A very careful spread at Reckless Noodle House. Photograph by Amber Fouts.
“Best” is relative, really. Sometimes the best place to eat is the one down the street, or the place that knows your order. And this town has easily another hundred or so wonderful spots that deserve your time and attention. But here—in no particular order other than geography—are Seattle’s most indispensable restaurants. We spend so much time highlighting newcomers; this list consists of places at least one year old that remain masters of what they do. Especially in a landscape even more challenging than it was pre-pandemic.
This lineup began as our 100 Very Best Restaurants project a few years back, updated and organized by neighborhood. Consider it a living document, one we will revisit twice a year (and look for an Eastside version in the coming months). Got a contender you think we should consider—or reconsider? Want to berate us for neglecting your favorite? Weigh in at [email protected].
Jump to Your Neighborhood:
Ballard / Beacon Hill / Belltown / Capitol Hill / Central District / Chinatown-International District / Columbia City / Eastlake / Fremont / Georgetown / Greenlake / Greenwood / Hillman City / Madison Valley / Madrona / Montlake / Mount Baker / Northgate / Phinney Ridge / Pike Place Market / Pioneer Square / Queen Anne / Rainier Beach / Ravenna / South Lake Union / University District / Wallingford / West Seattle / Multiple Locations
Asadero means “grill,” or in this case, a beloved Kent restaurant that expanded into Ballard with northern Mexico’s traditions of mesquite-grilled meats and tacos thereof. Seemingly every table has a 16-ounce carne asada draped on top of it, and the flawless prep and simple seasoning (just salt, pepper, and the savory smoke of mesquite charcoal) give you an almost bionic ability to register every vivid detail of the meat, which is mostly American wagyu.
Jen Doak deserves some sort of pivot trophy for the changes she wrought to keep her brick-and-farmhouse neighborhood spot solvent in 2020: a wine club, a new coffee shop in the back garden, and so many dinners on that tree-shrouded patio. But let us not overlook the food, which remains in excellent (globally tinged Northwest) hands under chef MacGregor Tadie.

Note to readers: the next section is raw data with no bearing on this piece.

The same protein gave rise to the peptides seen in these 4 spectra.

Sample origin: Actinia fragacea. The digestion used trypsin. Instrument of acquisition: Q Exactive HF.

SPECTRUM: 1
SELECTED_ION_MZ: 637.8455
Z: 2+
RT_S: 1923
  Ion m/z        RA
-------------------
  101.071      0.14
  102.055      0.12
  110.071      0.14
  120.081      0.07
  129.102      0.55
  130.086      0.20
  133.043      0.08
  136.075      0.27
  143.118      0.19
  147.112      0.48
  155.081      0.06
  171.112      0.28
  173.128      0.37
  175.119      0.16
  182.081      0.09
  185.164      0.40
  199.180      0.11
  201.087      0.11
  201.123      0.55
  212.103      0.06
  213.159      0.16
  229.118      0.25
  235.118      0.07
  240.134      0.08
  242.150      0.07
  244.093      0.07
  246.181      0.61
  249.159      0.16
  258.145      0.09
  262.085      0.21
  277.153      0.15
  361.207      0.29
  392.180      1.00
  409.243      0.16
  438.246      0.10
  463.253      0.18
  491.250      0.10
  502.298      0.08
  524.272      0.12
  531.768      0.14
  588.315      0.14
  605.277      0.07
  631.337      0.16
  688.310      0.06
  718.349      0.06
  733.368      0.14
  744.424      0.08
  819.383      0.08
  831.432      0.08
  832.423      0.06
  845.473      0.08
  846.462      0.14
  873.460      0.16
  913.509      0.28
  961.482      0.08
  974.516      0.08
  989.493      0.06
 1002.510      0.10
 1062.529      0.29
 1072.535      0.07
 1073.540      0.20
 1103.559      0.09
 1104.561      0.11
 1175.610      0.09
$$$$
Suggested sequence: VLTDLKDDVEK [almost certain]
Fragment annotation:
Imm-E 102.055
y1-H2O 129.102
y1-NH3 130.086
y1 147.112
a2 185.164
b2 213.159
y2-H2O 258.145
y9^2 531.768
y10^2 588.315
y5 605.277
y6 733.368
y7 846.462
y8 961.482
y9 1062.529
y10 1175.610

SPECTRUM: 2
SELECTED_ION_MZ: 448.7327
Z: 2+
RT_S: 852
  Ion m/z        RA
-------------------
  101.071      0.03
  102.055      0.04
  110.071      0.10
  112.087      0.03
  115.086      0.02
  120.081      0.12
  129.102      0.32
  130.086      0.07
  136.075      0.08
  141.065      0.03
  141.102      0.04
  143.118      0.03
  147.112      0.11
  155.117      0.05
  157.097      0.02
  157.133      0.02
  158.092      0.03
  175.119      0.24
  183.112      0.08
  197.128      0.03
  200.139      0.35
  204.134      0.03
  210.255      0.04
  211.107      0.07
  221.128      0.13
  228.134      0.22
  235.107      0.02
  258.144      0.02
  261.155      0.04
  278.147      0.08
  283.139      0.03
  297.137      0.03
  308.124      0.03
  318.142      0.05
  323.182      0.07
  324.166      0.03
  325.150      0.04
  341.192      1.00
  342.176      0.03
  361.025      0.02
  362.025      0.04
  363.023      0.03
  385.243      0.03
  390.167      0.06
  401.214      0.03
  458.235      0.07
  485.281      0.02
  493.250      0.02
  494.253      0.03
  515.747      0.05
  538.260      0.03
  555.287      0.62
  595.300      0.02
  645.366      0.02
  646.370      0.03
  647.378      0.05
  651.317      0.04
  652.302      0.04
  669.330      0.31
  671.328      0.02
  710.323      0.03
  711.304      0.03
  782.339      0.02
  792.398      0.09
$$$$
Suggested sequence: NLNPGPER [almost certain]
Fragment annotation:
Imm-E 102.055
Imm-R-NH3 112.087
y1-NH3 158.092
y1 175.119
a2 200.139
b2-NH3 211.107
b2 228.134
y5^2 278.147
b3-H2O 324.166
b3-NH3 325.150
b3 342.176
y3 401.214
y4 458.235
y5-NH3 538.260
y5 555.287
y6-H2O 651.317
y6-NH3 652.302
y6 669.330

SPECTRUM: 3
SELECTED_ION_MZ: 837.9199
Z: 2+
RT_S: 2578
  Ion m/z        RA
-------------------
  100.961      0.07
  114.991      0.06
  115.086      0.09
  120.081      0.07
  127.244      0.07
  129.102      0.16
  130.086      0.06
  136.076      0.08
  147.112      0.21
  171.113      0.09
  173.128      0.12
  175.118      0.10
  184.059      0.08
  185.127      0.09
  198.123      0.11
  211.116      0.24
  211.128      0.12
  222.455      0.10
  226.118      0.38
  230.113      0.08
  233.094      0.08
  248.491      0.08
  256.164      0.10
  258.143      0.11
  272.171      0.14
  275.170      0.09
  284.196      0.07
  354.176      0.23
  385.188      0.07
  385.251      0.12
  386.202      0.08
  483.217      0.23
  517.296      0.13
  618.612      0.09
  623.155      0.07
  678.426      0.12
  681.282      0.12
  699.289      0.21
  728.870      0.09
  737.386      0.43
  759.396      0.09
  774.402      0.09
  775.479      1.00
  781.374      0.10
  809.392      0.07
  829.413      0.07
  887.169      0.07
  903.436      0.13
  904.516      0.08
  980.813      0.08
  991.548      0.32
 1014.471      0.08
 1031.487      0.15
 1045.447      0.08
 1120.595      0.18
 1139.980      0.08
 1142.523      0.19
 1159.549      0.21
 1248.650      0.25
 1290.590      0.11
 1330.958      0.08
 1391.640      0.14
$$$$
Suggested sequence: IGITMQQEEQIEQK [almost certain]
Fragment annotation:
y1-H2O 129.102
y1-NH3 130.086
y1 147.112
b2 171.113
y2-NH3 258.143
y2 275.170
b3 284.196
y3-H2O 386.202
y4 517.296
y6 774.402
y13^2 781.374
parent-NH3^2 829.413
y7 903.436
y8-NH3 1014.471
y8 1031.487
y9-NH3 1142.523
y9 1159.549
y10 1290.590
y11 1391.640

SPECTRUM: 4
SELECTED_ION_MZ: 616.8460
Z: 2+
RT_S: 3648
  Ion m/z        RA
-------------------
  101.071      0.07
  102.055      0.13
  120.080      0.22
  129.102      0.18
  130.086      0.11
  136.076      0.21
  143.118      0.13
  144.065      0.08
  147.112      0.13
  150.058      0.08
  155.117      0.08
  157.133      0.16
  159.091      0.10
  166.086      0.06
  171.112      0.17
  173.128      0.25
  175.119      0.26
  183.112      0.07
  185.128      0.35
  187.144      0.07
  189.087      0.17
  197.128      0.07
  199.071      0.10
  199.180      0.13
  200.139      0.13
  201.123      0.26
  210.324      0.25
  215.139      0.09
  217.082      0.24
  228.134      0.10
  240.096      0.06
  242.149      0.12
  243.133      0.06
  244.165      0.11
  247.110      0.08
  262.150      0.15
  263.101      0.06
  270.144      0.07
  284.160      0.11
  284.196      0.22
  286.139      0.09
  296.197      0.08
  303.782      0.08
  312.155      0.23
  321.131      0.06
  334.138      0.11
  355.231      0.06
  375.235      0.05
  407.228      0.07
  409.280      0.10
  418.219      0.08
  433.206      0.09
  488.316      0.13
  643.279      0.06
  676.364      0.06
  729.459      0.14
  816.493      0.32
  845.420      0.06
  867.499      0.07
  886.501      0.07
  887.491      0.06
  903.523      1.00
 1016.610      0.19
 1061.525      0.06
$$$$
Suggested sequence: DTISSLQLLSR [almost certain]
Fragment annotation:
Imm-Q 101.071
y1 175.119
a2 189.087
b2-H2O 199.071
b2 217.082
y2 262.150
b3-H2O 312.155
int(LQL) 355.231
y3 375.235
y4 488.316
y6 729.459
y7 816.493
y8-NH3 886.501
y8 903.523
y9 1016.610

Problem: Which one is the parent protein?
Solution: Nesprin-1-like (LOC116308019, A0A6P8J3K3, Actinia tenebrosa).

Seattle used to be full of neighborly restaurants that were by no means fancy, but delivered vivid, personal fare worth a drive across town. Rajah Gargour’s lively Middle Eastern spot in Loyal Heights opened in 2012 and feels like a souvenir from that glorious era. Striking hummus plates (try the one topped with lamb and pine nuts) share tabletops with mezze dips and spreads, meat and vegetable kebabs, and family style platters, all served in an intimate room with arched doorways, white tablecloths, and pretty filigree light pendants.
Shaun McCrain has always operated on his own exacting frequency. A veteran of Thomas Keller’s famed Per Se, he makes dinner feel unabashedly special, from the signature amuse-bouche (cured salmon cloaked in tempura and topped with roe) to the warm greeting from Jill Kinney, his wife, partner, and fellow Per Se alum who runs the front of house with calm polish. Three-course tasting menus are rife with classic French elements, but actual ingredients can globe-trot from Italy to Japan with plenty of Northwest stops.
In a town filled with great pizza, Brandon Pettit’s restaurant feels special. His pies may honor New York by way of Naples, but Delancey’s charm draws firmly from the Northwest, in topping combos that balance tomato brightness with pairings like Zoe’s bacon, cremini mushrooms, and basil. When Delancey opened in 2009, the pizza vaulted it into Seattle institution status, even before you throw in the impeccable seasonal salads, wood-fired odes to seasonal produce, and those bittersweet chocolate chip cookies dusted with gray salt.